Stages, Changes, Revisions and Re-Organizations in Child Phonology
The systematic but errorful speech patterns of young toddlers (in addition to being adorable) serve as great windows into the workings of the developing child mind. In particular, the ordered trajectories that we observe in children’s phonological errors over time provide great clues as to how linguistic knowledge is acquired: what prompts children to change their grammars, what evidence they use, what representations they build, and how they eventually succeed in sounding like adults.
One trajectory: the phrase ‘dog barking’ as produced by Trevor (data from Pater, 1995)
… [gɔgaɹkɪŋ] (age 1;8) … [gɔg ga:kɪŋ] (1;9.29) … [gɔg ba:ɹkɪŋ] (1;11.5) … [dɔg ba:ɹkɪŋ]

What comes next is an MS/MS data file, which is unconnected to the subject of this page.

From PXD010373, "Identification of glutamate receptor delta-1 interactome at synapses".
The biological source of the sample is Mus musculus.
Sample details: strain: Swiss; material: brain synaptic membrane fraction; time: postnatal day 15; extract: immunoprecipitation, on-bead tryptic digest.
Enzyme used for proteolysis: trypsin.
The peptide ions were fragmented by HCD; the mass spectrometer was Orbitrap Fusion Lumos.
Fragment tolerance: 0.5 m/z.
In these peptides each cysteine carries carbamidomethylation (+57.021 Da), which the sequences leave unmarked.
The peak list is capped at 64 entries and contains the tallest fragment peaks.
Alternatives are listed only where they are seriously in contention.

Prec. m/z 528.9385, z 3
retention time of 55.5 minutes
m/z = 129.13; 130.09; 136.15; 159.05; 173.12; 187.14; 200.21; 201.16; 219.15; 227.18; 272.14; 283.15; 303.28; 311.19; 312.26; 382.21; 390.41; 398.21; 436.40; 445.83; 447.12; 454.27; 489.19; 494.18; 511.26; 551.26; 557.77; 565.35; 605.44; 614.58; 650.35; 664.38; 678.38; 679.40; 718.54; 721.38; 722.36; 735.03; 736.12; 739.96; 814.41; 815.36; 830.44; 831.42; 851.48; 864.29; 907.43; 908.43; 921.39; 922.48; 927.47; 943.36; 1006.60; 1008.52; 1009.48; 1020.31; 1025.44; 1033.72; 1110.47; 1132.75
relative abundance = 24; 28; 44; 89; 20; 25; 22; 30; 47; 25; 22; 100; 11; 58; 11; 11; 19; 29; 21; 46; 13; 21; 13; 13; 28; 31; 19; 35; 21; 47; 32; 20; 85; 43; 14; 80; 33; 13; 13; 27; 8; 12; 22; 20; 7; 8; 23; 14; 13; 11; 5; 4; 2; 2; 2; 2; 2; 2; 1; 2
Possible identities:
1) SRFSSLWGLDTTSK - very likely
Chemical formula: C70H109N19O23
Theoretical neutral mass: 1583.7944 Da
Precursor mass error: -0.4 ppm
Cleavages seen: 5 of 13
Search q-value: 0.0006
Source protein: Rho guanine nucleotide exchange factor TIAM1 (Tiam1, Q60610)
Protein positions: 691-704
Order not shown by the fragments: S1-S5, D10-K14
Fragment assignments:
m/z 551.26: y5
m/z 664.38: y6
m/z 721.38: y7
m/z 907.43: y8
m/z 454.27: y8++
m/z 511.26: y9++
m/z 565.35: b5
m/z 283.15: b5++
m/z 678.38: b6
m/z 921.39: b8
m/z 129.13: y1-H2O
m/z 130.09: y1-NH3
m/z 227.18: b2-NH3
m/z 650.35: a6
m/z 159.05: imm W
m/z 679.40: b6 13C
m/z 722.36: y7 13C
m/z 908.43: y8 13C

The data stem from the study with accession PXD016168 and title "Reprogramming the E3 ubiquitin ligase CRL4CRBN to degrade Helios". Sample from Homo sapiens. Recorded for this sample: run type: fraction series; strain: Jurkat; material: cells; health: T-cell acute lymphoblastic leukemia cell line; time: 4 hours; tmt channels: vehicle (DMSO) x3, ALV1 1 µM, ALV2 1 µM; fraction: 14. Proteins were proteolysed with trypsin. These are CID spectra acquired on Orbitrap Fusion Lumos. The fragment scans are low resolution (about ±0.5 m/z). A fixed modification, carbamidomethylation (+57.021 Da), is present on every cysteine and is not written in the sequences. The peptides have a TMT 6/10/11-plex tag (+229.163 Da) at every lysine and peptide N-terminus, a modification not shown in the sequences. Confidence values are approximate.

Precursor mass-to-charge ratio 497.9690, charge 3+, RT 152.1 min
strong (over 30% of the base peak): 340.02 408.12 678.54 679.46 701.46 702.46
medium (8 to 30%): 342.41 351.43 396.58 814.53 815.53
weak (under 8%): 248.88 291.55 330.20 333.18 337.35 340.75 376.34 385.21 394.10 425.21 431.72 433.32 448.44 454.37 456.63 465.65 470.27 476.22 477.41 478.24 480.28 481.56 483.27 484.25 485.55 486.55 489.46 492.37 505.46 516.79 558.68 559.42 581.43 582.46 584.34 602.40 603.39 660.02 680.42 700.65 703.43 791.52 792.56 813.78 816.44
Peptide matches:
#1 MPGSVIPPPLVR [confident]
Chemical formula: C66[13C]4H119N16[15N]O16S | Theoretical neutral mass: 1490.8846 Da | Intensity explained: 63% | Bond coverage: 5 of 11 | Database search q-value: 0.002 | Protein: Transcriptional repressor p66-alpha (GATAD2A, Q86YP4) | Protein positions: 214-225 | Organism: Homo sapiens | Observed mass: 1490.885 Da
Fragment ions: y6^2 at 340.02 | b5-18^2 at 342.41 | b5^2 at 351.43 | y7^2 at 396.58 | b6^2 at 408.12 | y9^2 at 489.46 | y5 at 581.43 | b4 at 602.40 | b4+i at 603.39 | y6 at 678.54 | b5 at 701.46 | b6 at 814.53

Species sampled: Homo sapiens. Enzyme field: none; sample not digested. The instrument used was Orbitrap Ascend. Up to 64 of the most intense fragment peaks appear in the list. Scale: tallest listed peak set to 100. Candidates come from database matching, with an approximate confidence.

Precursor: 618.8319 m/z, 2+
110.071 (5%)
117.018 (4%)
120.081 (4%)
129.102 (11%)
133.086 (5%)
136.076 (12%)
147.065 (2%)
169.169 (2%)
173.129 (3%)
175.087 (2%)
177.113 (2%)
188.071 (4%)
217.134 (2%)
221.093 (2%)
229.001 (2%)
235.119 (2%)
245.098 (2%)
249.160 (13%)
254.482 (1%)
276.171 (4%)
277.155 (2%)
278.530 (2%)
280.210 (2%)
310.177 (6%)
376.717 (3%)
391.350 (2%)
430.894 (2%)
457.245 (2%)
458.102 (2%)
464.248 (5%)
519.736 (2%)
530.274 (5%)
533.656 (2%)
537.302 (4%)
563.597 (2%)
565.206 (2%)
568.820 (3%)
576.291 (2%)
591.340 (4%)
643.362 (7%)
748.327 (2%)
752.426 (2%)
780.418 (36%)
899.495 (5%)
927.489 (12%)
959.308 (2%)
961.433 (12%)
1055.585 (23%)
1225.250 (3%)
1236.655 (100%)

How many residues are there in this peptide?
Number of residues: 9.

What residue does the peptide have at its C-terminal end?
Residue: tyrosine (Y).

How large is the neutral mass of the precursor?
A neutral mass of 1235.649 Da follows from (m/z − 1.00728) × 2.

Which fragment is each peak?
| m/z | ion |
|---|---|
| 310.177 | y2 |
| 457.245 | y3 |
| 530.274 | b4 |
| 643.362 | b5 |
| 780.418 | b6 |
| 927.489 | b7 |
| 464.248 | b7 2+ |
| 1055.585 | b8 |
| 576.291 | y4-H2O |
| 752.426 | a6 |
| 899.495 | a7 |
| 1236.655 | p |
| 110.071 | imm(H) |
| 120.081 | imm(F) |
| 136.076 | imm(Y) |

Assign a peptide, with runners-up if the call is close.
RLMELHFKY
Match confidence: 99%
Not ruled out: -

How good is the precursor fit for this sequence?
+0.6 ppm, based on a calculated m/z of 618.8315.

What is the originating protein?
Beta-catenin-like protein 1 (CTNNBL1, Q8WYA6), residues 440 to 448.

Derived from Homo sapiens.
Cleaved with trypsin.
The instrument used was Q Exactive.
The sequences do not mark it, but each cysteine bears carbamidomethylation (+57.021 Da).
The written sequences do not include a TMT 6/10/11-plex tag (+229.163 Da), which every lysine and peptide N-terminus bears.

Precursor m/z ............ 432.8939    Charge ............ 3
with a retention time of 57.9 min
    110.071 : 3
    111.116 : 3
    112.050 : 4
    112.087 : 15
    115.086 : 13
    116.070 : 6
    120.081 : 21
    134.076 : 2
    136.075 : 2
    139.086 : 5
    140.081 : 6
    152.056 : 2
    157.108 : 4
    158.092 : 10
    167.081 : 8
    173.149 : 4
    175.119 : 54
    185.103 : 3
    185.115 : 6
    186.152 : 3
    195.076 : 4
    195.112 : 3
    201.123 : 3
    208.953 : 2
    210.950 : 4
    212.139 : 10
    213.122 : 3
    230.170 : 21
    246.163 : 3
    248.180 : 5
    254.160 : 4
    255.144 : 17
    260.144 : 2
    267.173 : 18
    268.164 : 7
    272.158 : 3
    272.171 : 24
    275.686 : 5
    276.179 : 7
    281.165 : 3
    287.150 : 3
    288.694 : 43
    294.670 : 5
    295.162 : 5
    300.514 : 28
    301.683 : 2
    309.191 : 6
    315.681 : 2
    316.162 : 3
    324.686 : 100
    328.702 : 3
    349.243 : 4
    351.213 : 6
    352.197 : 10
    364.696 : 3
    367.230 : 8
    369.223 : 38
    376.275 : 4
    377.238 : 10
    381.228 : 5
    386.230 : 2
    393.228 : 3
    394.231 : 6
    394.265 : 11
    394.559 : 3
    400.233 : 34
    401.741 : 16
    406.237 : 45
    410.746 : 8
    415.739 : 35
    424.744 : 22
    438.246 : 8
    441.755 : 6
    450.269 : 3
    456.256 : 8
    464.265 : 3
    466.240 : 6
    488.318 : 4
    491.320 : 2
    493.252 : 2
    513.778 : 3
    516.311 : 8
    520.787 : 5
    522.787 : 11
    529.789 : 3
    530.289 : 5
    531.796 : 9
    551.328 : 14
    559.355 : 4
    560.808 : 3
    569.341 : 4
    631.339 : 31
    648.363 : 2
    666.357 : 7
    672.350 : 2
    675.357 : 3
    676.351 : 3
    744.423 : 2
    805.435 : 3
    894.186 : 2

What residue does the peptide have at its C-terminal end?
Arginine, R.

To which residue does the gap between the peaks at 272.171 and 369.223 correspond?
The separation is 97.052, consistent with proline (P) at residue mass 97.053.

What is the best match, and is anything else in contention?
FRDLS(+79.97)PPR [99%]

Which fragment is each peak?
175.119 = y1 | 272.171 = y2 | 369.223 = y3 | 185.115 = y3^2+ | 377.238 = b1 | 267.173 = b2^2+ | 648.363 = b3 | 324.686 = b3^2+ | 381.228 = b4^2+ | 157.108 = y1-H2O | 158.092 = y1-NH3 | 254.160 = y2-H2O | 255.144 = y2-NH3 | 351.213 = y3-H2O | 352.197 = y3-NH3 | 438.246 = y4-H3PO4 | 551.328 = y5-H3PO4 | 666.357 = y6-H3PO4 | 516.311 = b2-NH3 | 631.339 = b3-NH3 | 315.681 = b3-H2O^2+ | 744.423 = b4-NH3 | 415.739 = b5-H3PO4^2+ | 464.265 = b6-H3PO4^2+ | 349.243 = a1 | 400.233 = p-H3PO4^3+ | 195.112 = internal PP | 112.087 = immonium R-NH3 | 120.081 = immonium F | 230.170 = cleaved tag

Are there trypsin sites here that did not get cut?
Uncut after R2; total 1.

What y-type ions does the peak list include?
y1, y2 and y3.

In this talk, I will focus on two types of developmental phenomena in child phonology: regressions, where children get worse at some aspect of speech production before they get better, and avoidance, where children fail to even attempt words or constructions that contain sound patterns they have not mastered. My goal will first be to demonstrate the subtle range of ways in which children do (and do not!) regress and avoid in their phonologies, using corpus data from my own joint work and from a fascinating case study in Donahue (1986). My second goal will be to demonstrate the extent to which existing constraint-based error-driven learning algorithms (as in Hayes, 2004; Prince and Tesar, 2004 interalia) are inherently equipped to derive the attested typology of child regressions and avoidance, and to discuss some implications of this grammatical approach to children’s messy production data.